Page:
TURKEY

Residents of Esenyurt, known for key Kurdish voters, restive about unemployment, refugees

Campaign flags of Binali Yıldırım waving in Esenyurt Square, June 18, 2019.

With Istanbul's mayoral elections quickly approaching, employment and discomfort with Syrian refugees emerge as key issues for the residents of Esenyurt, a district with significant Kurdish and refugee populations

The sun was shining above us, causing major heat to touch us deeply when we, as Daily Sabah, stepped into the Esenyurt district of Istanbul, where the election atmosphere can be felt to the core with only a few days left until the big event.

Covered with the campaign tents and songs of the two main candidates of the June 23 Istanbul Metropolitan Municipality elections, the main square of Esenyurt, a district known for its significant Kurdish and refugee population with relatively lower socio-economical standards, was welcoming us with a variety of people of every age, most of whom were looking for shade to sit down and kill time. Although the people seemed to be quite peaceful at first glance, their minds were actually occupied with major problems, from unemployment to Syrian refugees, revealing the reality of the district.

As first time visitors to the district, we immediately were attracted to a crowd under a huge and apparently quite old tree. There were a bunch of middle-aged and elderly men who were sitting under the tree's shade in the middle of a work day, chatting and doing nothing else basically. When we approached them, they showed immediate interest and eagerness to talk, curious to see what we were doing there. As we started to ask our questions, the situation gained a chaotic nature as they preferred to respond all together, making us unable to understand who said what.

Yet, one thing was apparent: They were all complaining about unemployment and a lack of income.

"Everything is a problem," said 53-year-old İsmet. "The retired are suffering, the workers are suffering. We cannot find any jobs; we don't have money in our pockets. The only thing we hear about is elections but no one comes up with concrete solutions to these problems."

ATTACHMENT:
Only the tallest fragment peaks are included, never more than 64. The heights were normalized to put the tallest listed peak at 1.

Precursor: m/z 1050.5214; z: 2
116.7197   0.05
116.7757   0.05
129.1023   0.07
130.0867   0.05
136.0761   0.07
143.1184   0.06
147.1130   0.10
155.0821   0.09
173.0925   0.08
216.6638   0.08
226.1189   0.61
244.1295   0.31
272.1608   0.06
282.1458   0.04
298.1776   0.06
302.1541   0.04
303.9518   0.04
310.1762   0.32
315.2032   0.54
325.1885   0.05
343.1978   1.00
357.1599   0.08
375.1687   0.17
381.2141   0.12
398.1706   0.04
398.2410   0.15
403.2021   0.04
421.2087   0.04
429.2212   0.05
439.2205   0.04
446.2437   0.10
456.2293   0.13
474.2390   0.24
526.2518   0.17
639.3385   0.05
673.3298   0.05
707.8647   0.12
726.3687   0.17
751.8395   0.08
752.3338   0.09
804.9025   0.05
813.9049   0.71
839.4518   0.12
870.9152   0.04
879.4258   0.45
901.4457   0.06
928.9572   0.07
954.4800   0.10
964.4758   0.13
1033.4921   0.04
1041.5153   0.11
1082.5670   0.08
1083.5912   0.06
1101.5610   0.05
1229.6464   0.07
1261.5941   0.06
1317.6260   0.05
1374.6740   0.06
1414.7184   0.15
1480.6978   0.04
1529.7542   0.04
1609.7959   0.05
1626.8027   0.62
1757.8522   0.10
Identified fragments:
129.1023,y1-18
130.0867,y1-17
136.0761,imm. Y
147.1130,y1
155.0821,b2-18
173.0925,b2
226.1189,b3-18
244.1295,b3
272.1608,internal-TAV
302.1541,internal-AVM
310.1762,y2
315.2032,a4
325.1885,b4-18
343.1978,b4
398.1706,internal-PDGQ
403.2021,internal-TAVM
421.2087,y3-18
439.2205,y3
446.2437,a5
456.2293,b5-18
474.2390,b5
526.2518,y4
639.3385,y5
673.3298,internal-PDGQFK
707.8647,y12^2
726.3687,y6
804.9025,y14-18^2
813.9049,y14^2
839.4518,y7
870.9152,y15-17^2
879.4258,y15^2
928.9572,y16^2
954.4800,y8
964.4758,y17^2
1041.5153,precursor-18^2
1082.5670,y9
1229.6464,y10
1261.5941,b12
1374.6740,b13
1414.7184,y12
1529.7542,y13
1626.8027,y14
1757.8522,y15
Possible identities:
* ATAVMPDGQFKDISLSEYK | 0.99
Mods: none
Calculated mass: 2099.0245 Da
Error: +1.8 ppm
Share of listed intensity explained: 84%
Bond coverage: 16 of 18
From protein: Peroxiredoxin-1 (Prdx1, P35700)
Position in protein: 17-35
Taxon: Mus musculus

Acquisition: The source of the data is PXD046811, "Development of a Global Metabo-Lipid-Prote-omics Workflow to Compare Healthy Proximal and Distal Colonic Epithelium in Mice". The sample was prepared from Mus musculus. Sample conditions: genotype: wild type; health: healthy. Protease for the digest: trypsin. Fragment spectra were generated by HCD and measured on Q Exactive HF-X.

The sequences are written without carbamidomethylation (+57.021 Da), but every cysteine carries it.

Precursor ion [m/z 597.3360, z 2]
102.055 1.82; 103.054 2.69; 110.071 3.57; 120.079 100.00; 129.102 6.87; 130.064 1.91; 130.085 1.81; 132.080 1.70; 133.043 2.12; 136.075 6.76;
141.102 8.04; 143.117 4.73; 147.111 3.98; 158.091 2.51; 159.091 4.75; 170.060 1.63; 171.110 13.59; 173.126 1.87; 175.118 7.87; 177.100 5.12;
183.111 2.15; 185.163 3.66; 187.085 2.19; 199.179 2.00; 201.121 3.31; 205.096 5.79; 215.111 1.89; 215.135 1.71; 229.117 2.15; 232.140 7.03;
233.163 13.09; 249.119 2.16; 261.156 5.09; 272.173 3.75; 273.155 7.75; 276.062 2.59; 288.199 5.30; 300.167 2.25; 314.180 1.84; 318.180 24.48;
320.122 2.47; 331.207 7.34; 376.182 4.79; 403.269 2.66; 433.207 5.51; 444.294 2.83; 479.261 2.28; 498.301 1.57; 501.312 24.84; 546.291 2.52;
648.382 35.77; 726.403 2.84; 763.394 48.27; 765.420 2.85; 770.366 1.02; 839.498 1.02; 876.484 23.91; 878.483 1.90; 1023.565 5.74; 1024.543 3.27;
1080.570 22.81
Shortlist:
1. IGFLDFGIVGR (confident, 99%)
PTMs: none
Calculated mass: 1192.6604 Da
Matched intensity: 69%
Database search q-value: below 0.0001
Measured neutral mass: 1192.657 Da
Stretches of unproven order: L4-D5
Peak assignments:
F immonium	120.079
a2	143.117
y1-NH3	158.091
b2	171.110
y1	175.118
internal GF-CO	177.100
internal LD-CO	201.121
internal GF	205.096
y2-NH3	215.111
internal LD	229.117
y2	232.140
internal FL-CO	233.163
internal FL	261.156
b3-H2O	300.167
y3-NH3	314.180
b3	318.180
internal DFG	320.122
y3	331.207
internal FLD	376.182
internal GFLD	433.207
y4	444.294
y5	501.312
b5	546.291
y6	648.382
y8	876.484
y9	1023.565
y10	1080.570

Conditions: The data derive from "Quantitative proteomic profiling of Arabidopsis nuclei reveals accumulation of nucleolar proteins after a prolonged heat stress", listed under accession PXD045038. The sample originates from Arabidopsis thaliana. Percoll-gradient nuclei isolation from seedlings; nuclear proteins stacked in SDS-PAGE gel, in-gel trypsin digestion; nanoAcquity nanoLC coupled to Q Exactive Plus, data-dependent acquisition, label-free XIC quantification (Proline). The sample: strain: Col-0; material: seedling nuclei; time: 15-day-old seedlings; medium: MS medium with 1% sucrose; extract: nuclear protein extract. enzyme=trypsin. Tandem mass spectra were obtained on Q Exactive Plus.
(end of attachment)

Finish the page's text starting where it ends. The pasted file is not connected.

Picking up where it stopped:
Fifty-five-year-old Kemal also complained about the same issue as his retirement income was not enough to feed his family.

"I've been getting TL 1,400 per month and have to feed a family of seven. How is this supposed to work, seriously?" he asked.

"Still," he added, "May God not let us be needy to the support of others."

"I'm not sure what to do with my limited money. Should I support my daughter who is going to high-school? Should I pay my rent? I'm 68 years old and these are my current problems," Muhyittin, yet another man under the tree, added.

Esenyurt is known for its mainly Kurdish demographics that are also quite influential in determining election results in the district. In the 2014 local elections, the ruling Justice and Development Party (AK Party) received 47 percent of the votes and won the elections while main opposition Republican People's Party (CHP) received only 34.6 percent of the votes.

A group of middle-aged and elderly men who are either unemployed or retired, sitting under the shadow of a tree in the main square of Esenyurt, June 18, 2019.
















In the March 31, 2019, local elections, however, the CHP received 51.55 percent of the votes, leaving the AK Party, which received 45.93 percent of the votes, behind in the race.

The reason behind the increase in votes for the main opposition was interpreted by many as the shift in the Kurdish voters, who previously voted for the Peoples' Democratic Party (HDP).

The HDP received 10.1 percent of the votes in the district back in 2014. On March 31, however, the HDP decided to support the CHP, transferring its voters' base to the opposition.

When they were asked what their expectations from the next mayor were, however, they all responded together, saying that they only "hope for the best."

Among them, there was a one voice that was distinguishable from the others. It was the voice of İsmet, who was saying, "I only want the Syrians to go back, that's all."

Syrian refugees being scapegoat for everything

İsmet's reproach was not the only one in Esenyurt, a district known for its major refugee population.